The combination of ultraviolet light (UV) and ozone (O3) has been used to remove organic contamination and strip organic materials, such as, photoresist from silicon and gallium arsenide wafers during processing of electronic devices. In this work we examined the effect of key processing variables such as substrate temperature (150-300°C), O3 concentration (, 4-77 g m−3), O3/oxygen flow rate (0.5-3.5 L min−1), and UV (185 and 254 nm) irradiation on the etch rate of positive photoresist on silicon wafers.
The photoresist etch rate increased up to 28-fold over the substrate temperature range of 150-300°C at constant inlet [O3], flow rate and UV irradiation. At constant substrate temperature and reactant flow rate, the etch rate increased an average of 2-fold with an average 5-fold increase in the inlet [O3]. The etch rate also increased at constant substrate temperature and inlet [O3] with increased reactant flow rate.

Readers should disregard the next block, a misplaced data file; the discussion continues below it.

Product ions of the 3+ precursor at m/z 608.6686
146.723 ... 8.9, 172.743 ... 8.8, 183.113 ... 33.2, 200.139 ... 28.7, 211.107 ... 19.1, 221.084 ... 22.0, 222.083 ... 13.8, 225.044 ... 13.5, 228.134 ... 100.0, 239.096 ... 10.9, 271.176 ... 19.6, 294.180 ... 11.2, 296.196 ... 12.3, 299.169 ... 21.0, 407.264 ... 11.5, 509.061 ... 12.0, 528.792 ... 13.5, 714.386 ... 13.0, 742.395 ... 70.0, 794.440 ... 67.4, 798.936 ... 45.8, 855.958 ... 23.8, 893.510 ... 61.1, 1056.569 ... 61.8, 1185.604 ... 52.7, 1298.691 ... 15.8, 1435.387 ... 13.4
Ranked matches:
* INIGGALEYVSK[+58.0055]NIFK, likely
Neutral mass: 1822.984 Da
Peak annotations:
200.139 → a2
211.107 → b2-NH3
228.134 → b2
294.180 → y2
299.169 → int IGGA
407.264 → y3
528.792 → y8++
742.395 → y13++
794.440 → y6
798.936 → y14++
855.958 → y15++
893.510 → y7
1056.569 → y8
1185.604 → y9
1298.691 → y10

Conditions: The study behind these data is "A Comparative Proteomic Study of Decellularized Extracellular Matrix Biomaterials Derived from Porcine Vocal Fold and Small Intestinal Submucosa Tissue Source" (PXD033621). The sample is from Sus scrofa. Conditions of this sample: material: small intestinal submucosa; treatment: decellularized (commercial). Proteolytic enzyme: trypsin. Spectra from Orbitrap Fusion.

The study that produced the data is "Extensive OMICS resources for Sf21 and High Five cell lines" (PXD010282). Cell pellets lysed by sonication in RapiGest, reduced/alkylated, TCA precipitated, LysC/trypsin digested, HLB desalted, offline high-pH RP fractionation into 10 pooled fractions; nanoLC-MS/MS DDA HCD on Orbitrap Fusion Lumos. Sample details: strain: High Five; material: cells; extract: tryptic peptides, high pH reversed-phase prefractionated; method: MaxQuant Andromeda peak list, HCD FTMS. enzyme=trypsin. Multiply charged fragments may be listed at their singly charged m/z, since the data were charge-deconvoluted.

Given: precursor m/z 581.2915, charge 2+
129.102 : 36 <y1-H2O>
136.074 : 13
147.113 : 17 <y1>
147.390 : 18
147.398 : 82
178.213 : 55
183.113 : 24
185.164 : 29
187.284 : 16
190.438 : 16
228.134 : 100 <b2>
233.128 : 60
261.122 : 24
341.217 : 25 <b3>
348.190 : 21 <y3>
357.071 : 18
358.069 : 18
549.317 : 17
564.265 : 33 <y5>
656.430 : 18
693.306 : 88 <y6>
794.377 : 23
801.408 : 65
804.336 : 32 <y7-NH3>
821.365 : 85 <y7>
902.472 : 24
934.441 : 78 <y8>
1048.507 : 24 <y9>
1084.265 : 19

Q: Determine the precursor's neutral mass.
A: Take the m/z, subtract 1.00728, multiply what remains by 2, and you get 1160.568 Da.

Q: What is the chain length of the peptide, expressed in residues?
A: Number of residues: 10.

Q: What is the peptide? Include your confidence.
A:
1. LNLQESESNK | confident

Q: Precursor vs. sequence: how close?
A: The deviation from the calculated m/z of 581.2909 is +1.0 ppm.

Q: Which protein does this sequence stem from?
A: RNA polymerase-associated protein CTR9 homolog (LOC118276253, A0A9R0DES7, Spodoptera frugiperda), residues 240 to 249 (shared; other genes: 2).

At 150° and 200°C, UV irradiation enhanced the etch rate of photoresist 2 and 4-fold, respectively, compared to etching experiments where UV irradiation was absent. This suggested that the primary etchant species at these temperatures was atomic oxygen created by photodissociation of O3. At 250° and 300°C, UV irradiation during etching did not significantly enhance the etch rate, which suggested that at these higher temperatures, the primary etchant species was atomic oxygen generated from the thermal dissociation of O3 near the wafer surface.